A. Generally speaking, a Resident Manager would have been there for six years. He would have been appointed for six years.

Q. The brothers?
A. The brothers would have been there, some of them were there for a long period, maybe up to 10/12 years, others were there for 2/3 years. I have a list of all the brothers and it would give you an indication. A lot of them I would say three or four years would have been the amount and some of them one and two years.

Q. Yes. When the brothers were there did they live in a confined environment, would they have had much in the way of privacy?
A. You see the brothers who were teaching in the school, who were mainly the young brothers, they were with the boys almost 24 hours a day; in other words, from 6:00 to 10:00 at night. They would have had very little free time during that period. They slept then in small bedrooms at the end of one of the dormitories. Often those rooms were very simple. There wasn't heating for a lot of the time. That was their place of living and then they went up to the house for a short period of recreation at night-time, but effectively speaking they were on the job seven days a week.

Q. Did they have anything in the way of luxuries, were they allowed smoke or were they allowed alcohol?
A. Well, brothers who were finally professed, that is who had spent nine years in the congregation and had made their final profession were allowed smoke if they wanted to. Brothers who are not finally professed were not allowed smoke generally. Some would have had alcohol, but certainly the primary professed brothers wouldn't have had. There was a film every week for the boys. The visitation report said about the young brothers, that they shouldn't watch the films.

Q. Yes.
A. It was quite a strict gime or an aesthetical regime.

Q. I think you refer to this later on in the submission at page 54. You say: "The brothers worked in Letterfrack at enormous cost to themselves. The work was hard, unrelenting and often unrewarded." You talk about the long days and you said: "Because of the intensity of the work load there was little time for the brothers to communicate at any decent level." Do you think looking back on it now that this fairly bleak regime you have described posed any dangers for the people under the care of the brothers?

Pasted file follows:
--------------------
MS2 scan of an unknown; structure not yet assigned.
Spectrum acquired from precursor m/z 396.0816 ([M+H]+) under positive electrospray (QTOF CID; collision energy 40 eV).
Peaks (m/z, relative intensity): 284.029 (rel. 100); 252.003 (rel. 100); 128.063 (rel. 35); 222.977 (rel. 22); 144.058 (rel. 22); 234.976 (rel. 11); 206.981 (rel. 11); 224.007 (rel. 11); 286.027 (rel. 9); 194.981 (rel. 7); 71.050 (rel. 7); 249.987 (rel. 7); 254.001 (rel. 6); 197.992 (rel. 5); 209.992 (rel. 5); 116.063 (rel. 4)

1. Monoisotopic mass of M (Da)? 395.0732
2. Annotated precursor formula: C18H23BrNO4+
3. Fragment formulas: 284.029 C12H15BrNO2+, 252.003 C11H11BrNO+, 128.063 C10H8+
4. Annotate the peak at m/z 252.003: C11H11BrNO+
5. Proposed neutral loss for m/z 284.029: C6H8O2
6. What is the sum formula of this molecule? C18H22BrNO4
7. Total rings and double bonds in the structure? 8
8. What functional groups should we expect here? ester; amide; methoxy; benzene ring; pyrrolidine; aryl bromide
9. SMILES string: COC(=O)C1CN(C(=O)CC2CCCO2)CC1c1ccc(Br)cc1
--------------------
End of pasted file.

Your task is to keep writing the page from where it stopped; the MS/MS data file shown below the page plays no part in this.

A. Well, I have talked to brothers who worked there and particularly brothers who were sent to Letterfrack as fairly young brothers. I was talking to one two days before this hearing and he said they were happiest days that they had. The work was hard. It sounds strange but the work was hard but there was a good rapport generally among the brothers. They supported each other. The life was hard but they were used to that. Generally speaking the relationship between the boys and the brothers were good. That's not to say there weren't difficulties. Talking to a lot of brothers who worked in Letterfrack they found it quite a positive view. Looking back now they realised that the idea of working over 100 hours a week is not a balanced life work system.

Q. What did you mean precisely where you said there was very little time for the brothers to communicate at any decent level because of the intensity of the workload?
A. Basically what I am saying is that they hadn't that time to go for long walks together, to go to a film, to go for a meal outside the normal work. The normal child care now is 39 hours a week. Outside that a person has a life. Their total life was in the service of the young people.

Q. It was a very stressful life that you are describing?
A. Well, it was a very intensive life. I wouldn't say a lot of them could say that they were stressed. Some were stressed, but I would say it was very intensive. It wasn't the sort of balanced lifestyle that we would talk about today.

Q. Do you think the lifestyle you have described was conducive to some brothers at least being stressed?
A. I do. I think some brothers were stressed. I think some brothers found the going very tough, very difficult. I think that was the value of brothers being there for a short period, but a lot of brothers that I have talked to found it a marvellous experience and has helped them or did help them in their normal work in school following their time in Letterfrack.